Clinical Psychologists are trained in supporting people with more significant emotional needs who sometimes require formal evidence-based approaches to complex and/or severe emotional difficulties. They are trained at the doctoral level, are experts in human behaviour, and are often trained in several different models of understanding the problems people encounter.
In addition to providing individual psychological therapy, Clinical Psychologists also work indirectly with service users, providing training and consultations to other health professionals as well as having a role in developing services to support staff and service user’s psychological needs.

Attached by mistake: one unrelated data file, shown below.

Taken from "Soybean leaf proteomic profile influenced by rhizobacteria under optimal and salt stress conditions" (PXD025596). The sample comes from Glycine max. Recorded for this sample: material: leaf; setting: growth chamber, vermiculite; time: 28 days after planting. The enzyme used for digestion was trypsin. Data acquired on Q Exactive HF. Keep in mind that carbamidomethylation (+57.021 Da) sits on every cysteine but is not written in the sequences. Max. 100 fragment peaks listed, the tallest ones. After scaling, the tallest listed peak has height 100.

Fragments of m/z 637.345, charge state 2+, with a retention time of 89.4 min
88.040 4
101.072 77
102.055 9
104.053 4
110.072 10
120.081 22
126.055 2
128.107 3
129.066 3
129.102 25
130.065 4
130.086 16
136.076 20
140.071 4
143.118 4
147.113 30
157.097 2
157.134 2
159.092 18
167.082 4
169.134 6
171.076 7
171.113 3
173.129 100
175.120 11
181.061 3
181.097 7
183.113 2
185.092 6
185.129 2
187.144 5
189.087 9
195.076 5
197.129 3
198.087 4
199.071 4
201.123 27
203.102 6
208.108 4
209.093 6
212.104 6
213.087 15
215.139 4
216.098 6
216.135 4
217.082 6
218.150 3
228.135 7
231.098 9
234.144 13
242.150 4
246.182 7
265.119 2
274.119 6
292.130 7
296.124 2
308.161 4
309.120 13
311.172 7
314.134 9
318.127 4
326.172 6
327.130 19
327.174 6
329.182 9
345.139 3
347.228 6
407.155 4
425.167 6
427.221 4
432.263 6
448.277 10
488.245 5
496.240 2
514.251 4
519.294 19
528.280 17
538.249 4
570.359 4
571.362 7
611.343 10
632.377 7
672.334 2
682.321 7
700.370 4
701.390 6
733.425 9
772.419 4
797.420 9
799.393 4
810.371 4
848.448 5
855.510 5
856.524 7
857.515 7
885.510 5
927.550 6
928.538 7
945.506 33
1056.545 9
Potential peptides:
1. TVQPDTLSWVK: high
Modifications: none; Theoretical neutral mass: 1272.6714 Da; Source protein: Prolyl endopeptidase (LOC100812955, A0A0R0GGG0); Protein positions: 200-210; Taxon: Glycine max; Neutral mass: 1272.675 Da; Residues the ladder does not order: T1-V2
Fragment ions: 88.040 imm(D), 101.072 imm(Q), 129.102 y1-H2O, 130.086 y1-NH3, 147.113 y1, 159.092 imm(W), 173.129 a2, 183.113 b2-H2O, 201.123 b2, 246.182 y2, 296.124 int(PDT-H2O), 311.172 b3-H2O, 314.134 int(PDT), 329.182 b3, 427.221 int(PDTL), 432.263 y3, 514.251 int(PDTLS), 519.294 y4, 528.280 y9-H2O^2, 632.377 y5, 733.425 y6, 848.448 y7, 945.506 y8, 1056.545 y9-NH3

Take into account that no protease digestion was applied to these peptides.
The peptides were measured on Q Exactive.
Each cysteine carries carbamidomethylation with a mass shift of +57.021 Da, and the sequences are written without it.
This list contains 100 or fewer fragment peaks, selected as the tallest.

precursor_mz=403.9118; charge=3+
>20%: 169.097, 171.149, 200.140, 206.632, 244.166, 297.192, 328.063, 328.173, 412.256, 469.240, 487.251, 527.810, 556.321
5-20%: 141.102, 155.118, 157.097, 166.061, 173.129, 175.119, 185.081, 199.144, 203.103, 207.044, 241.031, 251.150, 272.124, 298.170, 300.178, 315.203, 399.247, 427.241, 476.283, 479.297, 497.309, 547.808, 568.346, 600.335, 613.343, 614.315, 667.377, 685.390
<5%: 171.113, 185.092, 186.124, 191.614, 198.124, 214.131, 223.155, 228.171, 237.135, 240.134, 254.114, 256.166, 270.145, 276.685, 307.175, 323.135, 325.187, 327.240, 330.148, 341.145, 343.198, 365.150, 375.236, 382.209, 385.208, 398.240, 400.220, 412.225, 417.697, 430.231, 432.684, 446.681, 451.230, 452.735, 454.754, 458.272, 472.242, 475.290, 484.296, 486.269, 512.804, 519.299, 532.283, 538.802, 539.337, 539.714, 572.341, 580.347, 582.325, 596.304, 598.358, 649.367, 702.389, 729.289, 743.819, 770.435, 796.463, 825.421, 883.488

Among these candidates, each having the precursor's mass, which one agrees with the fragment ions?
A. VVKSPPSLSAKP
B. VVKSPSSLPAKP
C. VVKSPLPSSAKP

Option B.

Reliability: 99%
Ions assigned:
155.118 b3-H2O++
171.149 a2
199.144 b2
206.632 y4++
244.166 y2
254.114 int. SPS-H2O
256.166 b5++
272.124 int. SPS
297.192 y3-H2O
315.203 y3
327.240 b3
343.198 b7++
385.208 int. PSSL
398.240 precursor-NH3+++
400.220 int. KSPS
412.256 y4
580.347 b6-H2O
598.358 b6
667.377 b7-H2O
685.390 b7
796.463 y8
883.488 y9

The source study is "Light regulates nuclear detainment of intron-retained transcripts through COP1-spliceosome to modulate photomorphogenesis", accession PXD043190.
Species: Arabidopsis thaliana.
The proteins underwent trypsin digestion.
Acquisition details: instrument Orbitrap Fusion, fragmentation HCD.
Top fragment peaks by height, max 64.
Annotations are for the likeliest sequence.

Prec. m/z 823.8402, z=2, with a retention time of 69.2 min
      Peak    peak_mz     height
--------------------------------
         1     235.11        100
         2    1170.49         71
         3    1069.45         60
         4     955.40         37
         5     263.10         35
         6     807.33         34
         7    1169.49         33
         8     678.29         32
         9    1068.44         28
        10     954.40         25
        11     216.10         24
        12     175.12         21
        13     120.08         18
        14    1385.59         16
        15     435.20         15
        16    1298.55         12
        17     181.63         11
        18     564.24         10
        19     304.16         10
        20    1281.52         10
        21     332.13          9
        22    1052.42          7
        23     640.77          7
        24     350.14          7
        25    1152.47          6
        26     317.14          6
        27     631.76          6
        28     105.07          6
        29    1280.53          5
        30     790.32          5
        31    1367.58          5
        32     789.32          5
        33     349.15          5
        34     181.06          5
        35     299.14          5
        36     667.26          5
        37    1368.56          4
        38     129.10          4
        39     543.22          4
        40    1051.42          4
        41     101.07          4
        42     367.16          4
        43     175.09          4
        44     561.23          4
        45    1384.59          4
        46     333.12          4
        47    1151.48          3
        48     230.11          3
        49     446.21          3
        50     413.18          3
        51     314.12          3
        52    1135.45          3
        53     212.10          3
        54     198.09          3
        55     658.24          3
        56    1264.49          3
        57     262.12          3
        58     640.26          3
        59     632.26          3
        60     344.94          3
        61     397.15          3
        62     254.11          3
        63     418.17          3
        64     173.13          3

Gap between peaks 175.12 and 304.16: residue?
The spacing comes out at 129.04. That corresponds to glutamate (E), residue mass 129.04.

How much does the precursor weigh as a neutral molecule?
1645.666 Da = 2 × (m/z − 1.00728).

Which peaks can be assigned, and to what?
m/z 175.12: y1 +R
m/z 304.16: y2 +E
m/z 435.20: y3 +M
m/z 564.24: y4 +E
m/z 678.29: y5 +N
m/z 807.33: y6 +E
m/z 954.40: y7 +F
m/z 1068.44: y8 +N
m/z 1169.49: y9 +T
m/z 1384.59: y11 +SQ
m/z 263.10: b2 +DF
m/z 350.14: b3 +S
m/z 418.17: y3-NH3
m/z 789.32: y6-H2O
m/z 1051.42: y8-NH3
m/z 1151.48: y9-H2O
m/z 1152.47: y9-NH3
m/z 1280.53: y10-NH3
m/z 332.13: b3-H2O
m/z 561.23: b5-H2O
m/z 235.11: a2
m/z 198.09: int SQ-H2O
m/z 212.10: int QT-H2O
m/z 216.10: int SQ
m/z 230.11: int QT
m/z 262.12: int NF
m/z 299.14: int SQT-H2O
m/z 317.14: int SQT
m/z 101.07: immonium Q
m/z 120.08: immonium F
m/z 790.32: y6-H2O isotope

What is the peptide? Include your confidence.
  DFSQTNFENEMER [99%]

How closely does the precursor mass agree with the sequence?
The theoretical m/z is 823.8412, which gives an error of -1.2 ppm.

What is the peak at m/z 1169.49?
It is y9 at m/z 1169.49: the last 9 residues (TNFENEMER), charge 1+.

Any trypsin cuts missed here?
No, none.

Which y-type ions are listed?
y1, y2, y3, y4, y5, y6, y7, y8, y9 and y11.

You are most likely to meet a Clinical Psychologist if:
- You have had treatment for a mental health difficulty prior to coming under the care of the Palliative Care Team or Cancer Services
- You are experiencing higher than expected levels of emotional distress (significant symptoms of depression or anxiety, or other diagnosable mental health condition)
- You have already received other forms of emotional support that have not sufficiently addressed your needs
- You have complex psychological needs
- You have stated a preference for seeing a Clinical Psychologist
- You wish to focus on changing behaviour which may require a specific behavioural plan, and may occur in the absence of significant emotional distress
- A request for an appointment or visit cannot be accommodated by another team member within an appropriate time frame